The Credibility of the Moroccan Accusations
For their part, both Hezbollah and the Iranian embassy in Algeria have denied all Moroccan accusations regarding support for the Polisario, and insisted they have no connection with the group (al-Jazeera, May 2). Bahram Ghasemi, the Iranian foreign ministry spokesperson, told local media that the allegations were completely baseless and that there was no evidence: “In their meeting with the foreign minister of our country [and] in their interviews with different media outlets, the authorities of this country [Morocco] did not present any conclusive evidence to prove their claims” (Morocco World News, May 16).
For its part, Polisario also denied receiving any assistance from Iran, with its spokesperson Muhammed Hadded requesting that the Moroccan government produce evidence showing the links between Iran and the Western Sahara movement (Mehr, May 2). Algeria has also publicly rebutted the accusations, releasing a statement on May 13 stating that “[i]nstead of submitting the ‘irrefutable’ evidence that he claims he holds, which really does not exist … the Moroccan minister chose to opt for mystification and fabrication” (Arabi 21, May 13).
So what proof does the Moroccan government actually have?
Despite not making its evidence public, Foreign Minister Bourita has nevertheless claimed that “Morocco has strong proof, including names and specific incidents that indicate Hezbollah is logistically and strategically supporting the Polisario Front” (Morocco World News, May 2). In multiple interviews Bourita has mentioned a file that includes “proven and precise facts: dates of visits by senior officers of Hezbollah in Algeria, dates and venues of meetings with Polisario officials [specifically in the Tindouf camps] and a list of names of agents involved in these contacts” (Morocco World News, May 16).  Bourita claims that this file was carefully prepared for weeks on the basis of information collected and cross-checked over several months, and that ties between Iran and Hezbollah to the Polisario can be traced back to 2016 when Hezbollah set up a committee to support the organization’s activities.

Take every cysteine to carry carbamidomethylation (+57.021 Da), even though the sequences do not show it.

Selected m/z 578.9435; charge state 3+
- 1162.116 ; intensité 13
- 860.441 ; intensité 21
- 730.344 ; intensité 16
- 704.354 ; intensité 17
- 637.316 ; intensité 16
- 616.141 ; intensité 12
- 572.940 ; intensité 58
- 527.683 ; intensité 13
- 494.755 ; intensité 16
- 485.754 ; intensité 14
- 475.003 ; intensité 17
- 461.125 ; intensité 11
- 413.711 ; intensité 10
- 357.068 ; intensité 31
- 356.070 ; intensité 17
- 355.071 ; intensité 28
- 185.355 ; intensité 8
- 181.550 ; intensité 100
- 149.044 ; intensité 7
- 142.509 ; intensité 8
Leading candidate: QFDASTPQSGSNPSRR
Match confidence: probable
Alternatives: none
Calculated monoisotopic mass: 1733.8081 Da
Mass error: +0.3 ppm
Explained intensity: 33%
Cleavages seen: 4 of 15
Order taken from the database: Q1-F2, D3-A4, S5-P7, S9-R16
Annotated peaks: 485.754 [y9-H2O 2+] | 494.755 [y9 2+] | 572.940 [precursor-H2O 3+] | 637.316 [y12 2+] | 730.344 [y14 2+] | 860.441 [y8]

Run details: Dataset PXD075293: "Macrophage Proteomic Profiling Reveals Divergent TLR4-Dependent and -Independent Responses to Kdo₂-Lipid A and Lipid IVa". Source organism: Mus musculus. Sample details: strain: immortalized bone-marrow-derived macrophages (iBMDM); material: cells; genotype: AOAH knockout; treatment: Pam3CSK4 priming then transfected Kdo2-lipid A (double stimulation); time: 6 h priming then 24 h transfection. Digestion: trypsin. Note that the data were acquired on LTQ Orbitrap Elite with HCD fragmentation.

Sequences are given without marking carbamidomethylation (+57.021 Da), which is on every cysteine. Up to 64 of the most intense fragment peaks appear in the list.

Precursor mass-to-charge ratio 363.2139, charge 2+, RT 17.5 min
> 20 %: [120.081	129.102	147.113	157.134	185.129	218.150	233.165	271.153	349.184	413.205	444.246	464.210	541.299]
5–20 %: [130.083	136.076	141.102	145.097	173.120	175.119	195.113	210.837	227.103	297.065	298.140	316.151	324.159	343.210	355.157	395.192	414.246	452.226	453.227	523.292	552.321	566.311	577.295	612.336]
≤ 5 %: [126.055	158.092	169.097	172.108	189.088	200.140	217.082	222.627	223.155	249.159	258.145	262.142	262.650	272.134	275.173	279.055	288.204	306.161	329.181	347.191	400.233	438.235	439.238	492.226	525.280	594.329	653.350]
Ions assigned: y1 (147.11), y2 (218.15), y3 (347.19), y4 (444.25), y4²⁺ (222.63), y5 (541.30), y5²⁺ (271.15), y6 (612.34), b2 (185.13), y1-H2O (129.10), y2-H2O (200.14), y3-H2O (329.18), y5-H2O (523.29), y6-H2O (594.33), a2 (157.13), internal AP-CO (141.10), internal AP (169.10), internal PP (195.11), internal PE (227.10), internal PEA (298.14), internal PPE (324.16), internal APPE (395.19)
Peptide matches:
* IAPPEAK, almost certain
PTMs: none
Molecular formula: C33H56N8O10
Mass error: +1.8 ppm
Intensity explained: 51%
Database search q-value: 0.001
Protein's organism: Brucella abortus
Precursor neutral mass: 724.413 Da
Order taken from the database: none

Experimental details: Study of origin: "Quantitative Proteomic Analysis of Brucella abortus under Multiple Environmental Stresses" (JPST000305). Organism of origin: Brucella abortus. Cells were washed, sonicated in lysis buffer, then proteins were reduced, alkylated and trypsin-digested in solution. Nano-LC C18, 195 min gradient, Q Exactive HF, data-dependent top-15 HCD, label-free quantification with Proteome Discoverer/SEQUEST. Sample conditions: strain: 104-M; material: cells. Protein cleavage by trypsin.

Moreover, the claims made by Morocco’s foreign minister have been corroborated by other sources. On April 24, The Algerian Times wrote that the Polisario Front was participating in “continuous military training from Hezbollah in tunnels, dug under the Moroccan defense wall” (Algeria Times, April, 24). Other Algerian media outlets have published photographs of military individuals training in the Polisario camps and quoted them saying that they had benefited from training supervised by Lebanese Hezbollah guerrillas (al-Arabiya, May 3).